Branding & customer-focus in entrepreneurship

Customers’/consumers’ tastes are fast-paced today, changing than at any time in the history of humankind existence.

While the catchword in today’s business seminars and strategy formulation process is that “our companies/brands should be customer-focused.” We, as thriving SMEs, lack clarity both in understanding how this can be done and also in practice (existence of a mired contour).

This is more pronounced given that there are legacy brands that were not established in this form of strategic aspiration, which focuses on customer dilemmas, but has been successful.

While on the other hand, those that emerged post-internet were found to be strong in the same focus, and these seem to be very few. In this week’s instalment, we tackle this complex issue with the hope to contributing towards local and African brands rethinking their approach and adopting a customer focus approach.

This is when the entrepreneurial business will be branded as the solver of customer dilemmas rather than a mass marketing approach which sometimes tends to forget the problems/needs of the minority.

As noted already, the legacy companies that constitute the bulk of the business ecosystem in Zimbabwe and the continent might, one way or the other, hold the notion that they are customer focused, yet the design of their existence is product/service focused (marketing myopia).

It is easy to notice as they, by and large, measure their success or impact through a quantified means of sales, products and how they are organised through silos. This type of measurement of the business and brand performance makes it easy to think of the customer last, yet they are at the centre of the brand and company existence.

Many of our SMEs seem to be following the same bandwagon, I revert to the adage “Once bitten, twice shy.”  We shouldn't   fall to the same mistake as these legacy businesses, let’s reconfigure to be proactive in handling the dilemmas of our customers/markets. This comes as an opportunity for us to win against competition by the market giants through having a closer ear that listens to the customers’ concerns and satisfies them as expected timely.

Before diving deep into the conversation, we must attempt to paint a picture of what constitutes a customer-focused company/brand. Three main pillars define the customer-focused company, which greatly mitigate the dilemmas of paying lip service to the concept. These are accessibility, functionality, and emotional pillars.

Accessibility entails the ease with which the customers find the brand and company. The rationale behind this pillar is that the more accessible the brand/company, the easier it becomes for the brand/company to create and support a customer experience, leading to the customer choosing the brand over competing experiences.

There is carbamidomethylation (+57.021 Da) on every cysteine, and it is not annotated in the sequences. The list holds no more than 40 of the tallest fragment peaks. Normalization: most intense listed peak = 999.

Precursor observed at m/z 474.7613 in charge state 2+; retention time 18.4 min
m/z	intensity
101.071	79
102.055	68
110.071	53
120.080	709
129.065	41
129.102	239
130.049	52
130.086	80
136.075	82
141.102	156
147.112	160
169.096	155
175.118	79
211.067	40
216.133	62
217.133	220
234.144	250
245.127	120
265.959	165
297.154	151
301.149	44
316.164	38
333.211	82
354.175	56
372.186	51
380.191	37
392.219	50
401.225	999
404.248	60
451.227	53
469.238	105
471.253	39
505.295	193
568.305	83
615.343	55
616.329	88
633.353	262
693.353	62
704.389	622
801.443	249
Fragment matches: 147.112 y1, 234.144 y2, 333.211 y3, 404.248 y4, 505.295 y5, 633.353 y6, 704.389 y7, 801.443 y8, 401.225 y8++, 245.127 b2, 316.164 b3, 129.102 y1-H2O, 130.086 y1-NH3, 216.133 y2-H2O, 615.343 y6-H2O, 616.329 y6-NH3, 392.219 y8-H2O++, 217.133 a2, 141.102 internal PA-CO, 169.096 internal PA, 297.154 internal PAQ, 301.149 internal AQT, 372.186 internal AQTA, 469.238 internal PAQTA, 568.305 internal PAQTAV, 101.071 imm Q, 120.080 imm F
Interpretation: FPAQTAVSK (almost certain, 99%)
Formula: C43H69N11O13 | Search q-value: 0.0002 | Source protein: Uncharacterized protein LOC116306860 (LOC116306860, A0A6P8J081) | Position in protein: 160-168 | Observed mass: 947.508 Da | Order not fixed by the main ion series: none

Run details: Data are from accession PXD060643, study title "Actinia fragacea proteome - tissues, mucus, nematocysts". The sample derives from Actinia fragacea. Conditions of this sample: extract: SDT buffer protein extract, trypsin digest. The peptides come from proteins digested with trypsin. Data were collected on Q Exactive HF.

For the local brands and African ones struggling with this process, it requires being both available online and offline and equally being integrated with the target markets being part of the target market spaces, on both online and offline spaces.

Surprisingly, Chinese products dominate in solving the broader needs of our local markets, yet we are more accessible to these customers (something is very wrong here). It is high time our SMEs should take ownership of this accessibility and be branded as such.

Functionality poses the major challenge that the bulk of the organisations under the sun invest heavily in this pillar alone since they were established during the age of product/service focus and ignore the rest. Though our SMEs are even viewed as producers of goods/services which do not function or last the promise.

This is unfortunate as the organisation or brand cannot stand on this one leg alone but requires the other two, as highlighted already. This is a process-centred pillar focused on ensuring that the product or service locates the customer, wins and retains them for as long as possible when the value for money is met through a product/service that performs and even exceeds the initial promise(s).

Emotional while these three are critical in the crafting and sustenance of the customer-focused organisation, this is the most critical pillar as it attends to customer feelings as an emotional variable.

By nature, human beings rely on their feelings to remember a brand or company’s offerings hence the need to effectively condition the brands towards brand equity, which is the ability for the company to effectively position itself in the customer's mind in aiding decision-making. Generally speaking, the scale of customers remembering an experience with the brand or company can range from good, bad or nothing. The worst case scenario is the last of the three that is, remembering nothing. It means you are failing on all the pillars, including the traditional one of functionality.